I probably will also need to re-scan some photos. When I scan a negative now, I scan it for 8.5 x 11 inches at 300 dpi. I then save that as an uncompressed TIFF file, and edit it down for posting. This way, I can always rework the original scan if I want. Sadly, for a lot of my early scans, I don’t seem to have saved it as a large, unedited file, so I’ll just have to scan those all over again if I want to use them.

Otherwise, I spent time this past two weeks watching some of the political conventions. I’m glad that the Democrats had their act together. I thought that Hillary made the best speech (Bill and Barack were good, too) and one wonders why Obama didn’t choose her as his running mate.

As for the other convention, I voted for Hillary in the primary and will be voting for Obama in November, but I felt that I should give some of the Republican goings-on a look out of general interest. From what I saw, a lot of it seemed to be a big exercise in hypocrisy. I missed Mitt Romney’s speech – apparently he was putting down “Eastern elitists,” conveniently forgetting that he’s an Eastern elitist himself. Rudy Giuliani, who I’ve written about before, showed himself to be the low class sleazeball that he is.

Of course, Sarah Palin was the big draw, and I watched her speech with as much interest as everybody else. She came across as personable, I suppose, but my first thoughts upon seeing and hearing about her family was that we may have the successor show to “Meet the Osbornes” in the making.

As for the remainder, I don’t think she mentioned anything about education or health care; her comment on the economy was essentially the tired old line that Democrats will raise taxes (even though independent sources confirm that Obama’s tax plan will cut taxes more than McCain’s). She spoke out against Washington politics and wasteful spending, but failed to mention that when she was mayor of her town in Alaska, she hired a Washington lobbyist to procure $27 million in Federal pork-barrel spending for her town, or that Alaska receives more earmark money per capita than any other state in the nation.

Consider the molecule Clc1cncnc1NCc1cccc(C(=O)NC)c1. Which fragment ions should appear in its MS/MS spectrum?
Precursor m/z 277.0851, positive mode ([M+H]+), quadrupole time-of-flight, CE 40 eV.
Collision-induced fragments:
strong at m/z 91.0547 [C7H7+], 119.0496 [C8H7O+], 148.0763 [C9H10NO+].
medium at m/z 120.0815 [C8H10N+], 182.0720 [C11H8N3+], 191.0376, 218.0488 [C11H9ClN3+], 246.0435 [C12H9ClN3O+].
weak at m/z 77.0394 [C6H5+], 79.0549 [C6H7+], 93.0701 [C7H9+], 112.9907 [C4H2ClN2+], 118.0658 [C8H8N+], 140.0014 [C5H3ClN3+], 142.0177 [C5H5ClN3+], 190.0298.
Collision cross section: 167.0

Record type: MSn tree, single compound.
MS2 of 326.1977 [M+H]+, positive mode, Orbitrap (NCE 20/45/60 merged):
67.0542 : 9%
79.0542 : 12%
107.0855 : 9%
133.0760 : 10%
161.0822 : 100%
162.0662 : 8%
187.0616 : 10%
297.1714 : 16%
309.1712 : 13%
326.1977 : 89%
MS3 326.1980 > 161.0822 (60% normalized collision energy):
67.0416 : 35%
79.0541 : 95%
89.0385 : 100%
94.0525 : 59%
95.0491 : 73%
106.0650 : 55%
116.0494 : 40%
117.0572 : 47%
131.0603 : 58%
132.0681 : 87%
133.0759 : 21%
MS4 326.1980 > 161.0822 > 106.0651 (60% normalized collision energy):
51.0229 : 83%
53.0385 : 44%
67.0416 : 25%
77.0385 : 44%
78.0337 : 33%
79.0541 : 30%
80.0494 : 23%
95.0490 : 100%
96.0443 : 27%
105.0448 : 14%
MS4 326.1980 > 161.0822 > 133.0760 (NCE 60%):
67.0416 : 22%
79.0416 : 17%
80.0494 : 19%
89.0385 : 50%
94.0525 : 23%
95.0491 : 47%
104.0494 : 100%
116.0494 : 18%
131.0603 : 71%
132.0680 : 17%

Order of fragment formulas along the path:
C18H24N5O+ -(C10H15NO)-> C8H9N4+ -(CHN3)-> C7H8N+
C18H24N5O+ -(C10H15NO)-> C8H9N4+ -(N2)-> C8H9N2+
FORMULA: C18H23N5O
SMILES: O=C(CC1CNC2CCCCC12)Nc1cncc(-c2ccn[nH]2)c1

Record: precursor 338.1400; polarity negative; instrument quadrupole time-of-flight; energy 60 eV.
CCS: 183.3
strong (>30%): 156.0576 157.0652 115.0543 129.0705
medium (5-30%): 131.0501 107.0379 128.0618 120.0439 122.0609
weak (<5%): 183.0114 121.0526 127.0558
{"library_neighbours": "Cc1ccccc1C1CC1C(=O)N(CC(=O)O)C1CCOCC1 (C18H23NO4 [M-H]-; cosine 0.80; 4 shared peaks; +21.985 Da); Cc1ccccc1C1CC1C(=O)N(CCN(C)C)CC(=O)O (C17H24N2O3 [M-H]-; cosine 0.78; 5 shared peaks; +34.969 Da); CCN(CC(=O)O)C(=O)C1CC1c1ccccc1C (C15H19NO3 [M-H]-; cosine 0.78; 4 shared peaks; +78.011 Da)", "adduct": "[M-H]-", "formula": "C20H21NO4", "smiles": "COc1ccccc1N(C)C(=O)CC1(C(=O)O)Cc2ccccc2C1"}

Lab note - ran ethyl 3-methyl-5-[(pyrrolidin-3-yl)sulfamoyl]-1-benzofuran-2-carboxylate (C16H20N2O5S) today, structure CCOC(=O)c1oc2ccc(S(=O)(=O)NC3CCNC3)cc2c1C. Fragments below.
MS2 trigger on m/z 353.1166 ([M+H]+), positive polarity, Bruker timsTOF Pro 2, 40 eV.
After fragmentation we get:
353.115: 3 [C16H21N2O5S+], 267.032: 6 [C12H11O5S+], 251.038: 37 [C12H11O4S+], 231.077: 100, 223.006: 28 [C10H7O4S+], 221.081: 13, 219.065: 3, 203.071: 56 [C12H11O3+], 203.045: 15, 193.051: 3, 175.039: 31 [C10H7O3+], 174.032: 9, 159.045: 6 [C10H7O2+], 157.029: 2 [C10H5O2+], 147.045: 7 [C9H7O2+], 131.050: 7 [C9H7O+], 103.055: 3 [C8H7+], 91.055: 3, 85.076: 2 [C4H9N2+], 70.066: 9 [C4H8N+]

Perhaps the biggest hypocritical point was the one where she was actually correct. She said that the special interests had sunk McCain’s presidential campaign in 2000. She’s right. They did. What she didn’t say was that the one’s who did it were the Bush campaign and his Conservative Republicans backers! In other words, people like Palin and her Conservative cronies torpedoed McCain in 2000, and she has the audacity to try to make us think it was somebody else.

The idea of “somebody else” was also evident during McCain’s speech last night. The crowd applauded when he talked about how wrong things are in Washington, never seeming to admit that it’s the Conservative Republicans - that is, themselves - who’ve been running Washington for most of the last eight years and who’ve gotten us into this mess.

(I heard a McCain TV ad today. It said that an Obama administration would give us years of budget deficits and unbalanced budgets – as if the Bush administration hasn’t given us years of those things already!)

Quite honestly, it’s really sad what’s happened to McCain. Back in 2000 I would have given him serious consideration had he gotten the Republican nomination. I had a great deal of respect for him in those days when he really was a maverick. Unfortunately, that John McCain is gone, as he now seems to be in the back pocket of the Conservative wing of his party (just like the unnamed George W. Bush). Selecting his first choice for Vice President – the independently minded Joe Lieberman – would have been a maverick move.

Instead, he chose someone who’ll appeal to the Conservatives and who he hopes will win over disgruntled Hillary supporters – hardly a maverick choice. The fact that she’s been so readily embraced by the Conservative establishment proves that. He’s also changed his tune on tax cuts for the wealthy (he was against them; now he’s for them), he said he’d close down Guantanamo (but he doesn’t talk about that anymore) and so on.

John McCain had said that he’d rather lose an election in order to win the war in Iraq – but it also looks like he’s willing to sacrifice his principles in order to win that election. The brave and courageous hero who proudly held out against his captors in North Vietnam has now surrendered to the Conservatives in the Republican Party.

Like I said, that’s sad.